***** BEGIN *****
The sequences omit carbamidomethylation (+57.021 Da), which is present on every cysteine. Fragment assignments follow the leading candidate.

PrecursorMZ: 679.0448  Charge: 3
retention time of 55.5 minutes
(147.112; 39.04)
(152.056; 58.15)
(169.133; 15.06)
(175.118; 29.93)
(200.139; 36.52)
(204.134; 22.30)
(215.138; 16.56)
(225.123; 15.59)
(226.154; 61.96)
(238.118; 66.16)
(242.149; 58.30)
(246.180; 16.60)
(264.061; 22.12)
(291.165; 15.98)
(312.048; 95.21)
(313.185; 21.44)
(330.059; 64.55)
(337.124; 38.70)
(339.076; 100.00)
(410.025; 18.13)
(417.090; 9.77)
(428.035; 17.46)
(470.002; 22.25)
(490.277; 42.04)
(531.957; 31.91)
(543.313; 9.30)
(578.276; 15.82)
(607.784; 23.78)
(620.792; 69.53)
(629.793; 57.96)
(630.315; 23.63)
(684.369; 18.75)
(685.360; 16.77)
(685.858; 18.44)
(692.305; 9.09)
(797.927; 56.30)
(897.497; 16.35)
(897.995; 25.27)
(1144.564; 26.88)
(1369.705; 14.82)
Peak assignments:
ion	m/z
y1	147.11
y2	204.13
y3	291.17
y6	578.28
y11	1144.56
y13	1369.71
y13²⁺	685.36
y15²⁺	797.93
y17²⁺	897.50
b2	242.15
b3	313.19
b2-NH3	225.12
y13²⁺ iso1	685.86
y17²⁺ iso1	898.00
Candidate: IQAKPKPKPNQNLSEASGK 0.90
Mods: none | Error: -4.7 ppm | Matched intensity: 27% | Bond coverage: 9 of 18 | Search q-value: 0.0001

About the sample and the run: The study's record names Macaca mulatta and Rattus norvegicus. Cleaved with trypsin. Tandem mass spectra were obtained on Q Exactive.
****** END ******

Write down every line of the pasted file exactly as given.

The sequences omit carbamidomethylation (+57.021 Da), which is present on every cysteine. Fragment assignments follow the leading candidate.

PrecursorMZ: 679.0448  Charge: 3
retention time of 55.5 minutes
(147.112; 39.04)
(152.056; 58.15)
(169.133; 15.06)
(175.118; 29.93)
(200.139; 36.52)
(204.134; 22.30)
(215.138; 16.56)
(225.123; 15.59)
(226.154; 61.96)
(238.118; 66.16)
(242.149; 58.30)
(246.180; 16.60)
(264.061; 22.12)
(291.165; 15.98)
(312.048; 95.21)
(313.185; 21.44)
(330.059; 64.55)
(337.124; 38.70)
(339.076; 100.00)
(410.025; 18.13)
(417.090; 9.77)
(428.035; 17.46)
(470.002; 22.25)
(490.277; 42.04)
(531.957; 31.91)
(543.313; 9.30)
(578.276; 15.82)
(607.784; 23.78)
(620.792; 69.53)
(629.793; 57.96)
(630.315; 23.63)
(684.369; 18.75)
(685.360; 16.77)
(685.858; 18.44)
(692.305; 9.09)
(797.927; 56.30)
(897.497; 16.35)
(897.995; 25.27)
(1144.564; 26.88)
(1369.705; 14.82)
Peak assignments:
ion	m/z
y1	147.11
y2	204.13
y3	291.17
y6	578.28
y11	1144.56
y13	1369.71
y13²⁺	685.36
y15²⁺	797.93
y17²⁺	897.50
b2	242.15
b3	313.19
b2-NH3	225.12
y13²⁺ iso1	685.86
y17²⁺ iso1	898.00
Candidate: IQAKPKPKPNQNLSEASGK 0.90
Mods: none | Error: -4.7 ppm | Matched intensity: 27% | Bond coverage: 9 of 18 | Search q-value: 0.0001

About the sample and the run: The study's record names Macaca mulatta and Rattus norvegicus. Cleaved with trypsin. Tandem mass spectra were obtained on Q Exactive.